“I think I’m merely weak from the battle.” The only answer I could conjure. The sight of my enemy at my feet anchored me to the present and refocused me on my task.
Breas narrowed his eyes at me, a half-smile creeping over his face. He drew his legs up and tried to rise before our king. Insolent cur. I closed the gap between us in a heartbeat while shoving the last remnants of the strange experience away, jammed my palm onto his shoulder, and shoved him back down.
The moment I made contact, the white light flashed once more. When it faded, I was hunched on a beach. A rhythmic rat-tat-tat as loud as thunder flared from all directions. My hands clapped over my ears on instinct and I staggered to the shelter of a nearby boulder.
Outlandish iron birds roared overhead, dropping huge metal eggs from a door in their abdomens. Not truly avian. They couldn’t be. No, they were something more akin to chariots, but they flew with spinning blades instead of fluttering wings. I reached out with my magic to get a sense of what sorcery powered them, but they were blank. Not enchanted. Not alive themselves, though each housed a person.
The metallic ovules slammed the earth with a thunderclap and the force of a hurricane. Bodies, dirt, and debris lanced outward from the impact in a vast sphere.
I recognized a battlefield when I saw one, but this was apocalypse. Destruction for destruction’s sake, not honorable battle, for even children lay dead in the blast’s wake.
Something sailed toward my head, at the corner of my vision. A hand whipped up to protect my face. Overbalanced, I flopped backward onto the beach.
But it wasn’t sand. Cool grass met my palm, and I collapsed to the chill ground of Moytura. I squeezed my eyes shut again. If I opened them, there was no telling whether another hellscape would assail me.
Murmurs bubbled around me, and I inched an eye open just enough to realize I was back at Inisfáil. From above, a circle of my people’s faces each wore the same pinched expression. I gasped. Breas knelt next to me, peering from the tops of his eyes with that defiant smirk.
“Badb. Badb, what happened?” Anand’s brows were knitted with concern.
“I’m fine.” I was not fine. I barely contained the tingle of panic racing up my spine. The alien scenes already replayed, and my reality unraveled thread by thread. Where had I gone? It felt too real to be a delusion, and yet the dystopia of those places was too twisted to be real.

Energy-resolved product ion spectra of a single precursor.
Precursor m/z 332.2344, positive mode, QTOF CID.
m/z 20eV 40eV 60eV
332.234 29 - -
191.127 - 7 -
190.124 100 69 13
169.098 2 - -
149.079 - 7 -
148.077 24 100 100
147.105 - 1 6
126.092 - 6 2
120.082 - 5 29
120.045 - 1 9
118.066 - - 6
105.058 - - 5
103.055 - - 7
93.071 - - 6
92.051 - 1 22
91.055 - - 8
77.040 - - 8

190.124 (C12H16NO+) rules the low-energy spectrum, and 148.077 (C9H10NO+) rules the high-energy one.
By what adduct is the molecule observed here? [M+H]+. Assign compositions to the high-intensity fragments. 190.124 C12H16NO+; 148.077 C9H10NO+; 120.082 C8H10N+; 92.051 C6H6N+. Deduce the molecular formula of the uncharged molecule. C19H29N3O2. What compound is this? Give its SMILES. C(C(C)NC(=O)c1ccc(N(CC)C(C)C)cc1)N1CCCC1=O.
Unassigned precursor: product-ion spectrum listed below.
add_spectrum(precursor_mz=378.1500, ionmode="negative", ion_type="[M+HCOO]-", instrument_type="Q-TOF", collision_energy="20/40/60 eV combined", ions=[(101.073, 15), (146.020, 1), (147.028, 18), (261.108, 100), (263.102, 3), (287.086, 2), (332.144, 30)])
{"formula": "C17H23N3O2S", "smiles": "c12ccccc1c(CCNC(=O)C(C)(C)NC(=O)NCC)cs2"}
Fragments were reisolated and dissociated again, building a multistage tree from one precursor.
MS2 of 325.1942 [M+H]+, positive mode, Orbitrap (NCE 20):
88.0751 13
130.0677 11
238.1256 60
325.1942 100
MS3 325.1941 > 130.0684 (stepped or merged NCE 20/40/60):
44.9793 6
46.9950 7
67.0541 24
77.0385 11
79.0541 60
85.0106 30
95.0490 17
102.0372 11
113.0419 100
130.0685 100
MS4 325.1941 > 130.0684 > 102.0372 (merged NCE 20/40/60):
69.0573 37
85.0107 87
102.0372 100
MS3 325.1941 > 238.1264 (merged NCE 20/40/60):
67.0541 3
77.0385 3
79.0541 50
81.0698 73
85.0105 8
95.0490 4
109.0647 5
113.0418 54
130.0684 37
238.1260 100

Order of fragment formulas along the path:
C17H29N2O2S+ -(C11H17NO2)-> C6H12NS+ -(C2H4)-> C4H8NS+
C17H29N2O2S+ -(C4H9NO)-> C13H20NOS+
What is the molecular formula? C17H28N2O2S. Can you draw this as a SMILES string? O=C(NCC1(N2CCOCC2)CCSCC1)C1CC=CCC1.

I reached for my sister, and she pulled me to her side. The feel of her chilly hand reassured me I had returned from wherever I’d gone, giving me the strength to clutch my last sliver of sanity.
“What happened, Badb? One moment you were yourself, the next you staggered around like a drunkard,” Lugh said, brow furrowed, stroking his golden beard.
I had no words to describe the experience that wouldn’t sound mad. “I think—”
“We’re both already reliving the terror of this battle. I’m disoriented, too.” Anand thumped me again on the back. “I feel like I might drop over right next to my sister. Let us finish this so we can all have some well-deserved rest.”
Her words saved me from stumbling through some half-baked story no one would have believed. Most of the crowd looked appeased. Only a few continued to stare, no doubt thinking me mad.
My sister’s steadying arm never left my shoulder, and Breas’s icy blue eyes lingered on my face. He knew something. He certainly seemed the only person not surprised by my actions.
Lugh nodded and his features relaxed. With a clap of his hands, he turned back to our prisoner. Lugh drew himself to his full height and addressed his subjects. “Breas was right when he said we are unlike the Fomorians. We are a merciful people. Still, he has proven himself to be dangerous. We will together decide his fate at the next full moon in three days’ time. Until then, he can enjoy the accommodation of our keep.”
“Still better than the hospitality he showed as king,” someone said in the crowd. They were correct. To welcome a guest with the best you had to offer was a high honor, one Breas had never indulged in. For a fleeting second, the arrogance slipped from the half-breed’s face. His brow creased while he scanned the ring of warriors. The momentary lapse vanished as fast as it had begun and the self-assurance returned to the set of his jaw.
“And who will protect me from your subjects while I await my trial?” Breas inclined his head toward my sister and me.
I rolled my eyes. “Why didn’t you flee with your borrowed army if you’re so afraid?” I spat the words like venom.
Breas shrugged. “With Balor dead, my father rules them. He hates me as much as you do, but in Fomorian culture they would sentence me to death.”
Anand scoffed. “Sounds about right.”
A pair of guards hoisted Breas to his feet. They guided him toward an opening next to me. Just as the trio neared, Breas reached out a filthy hand, ripped up my sleeve, and clamped my wrist with a grin more predatory than his usual haughtiness. The contact lasted merely an instant. The crowd pressed close. No one saw it happen, but the effect of his touch was far worse than before.
“Give her some space.”
My eyes rolled back into my head. The blinding light was back. What Fomorian sorcery was this? A fuzzy, distant sensation descended. Like a drunk, I swayed on my feet.
Please no. I don’t want to return. Real or a trick, I never wish to see those places again.
But prophecy had its own agenda.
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Molly J Stanton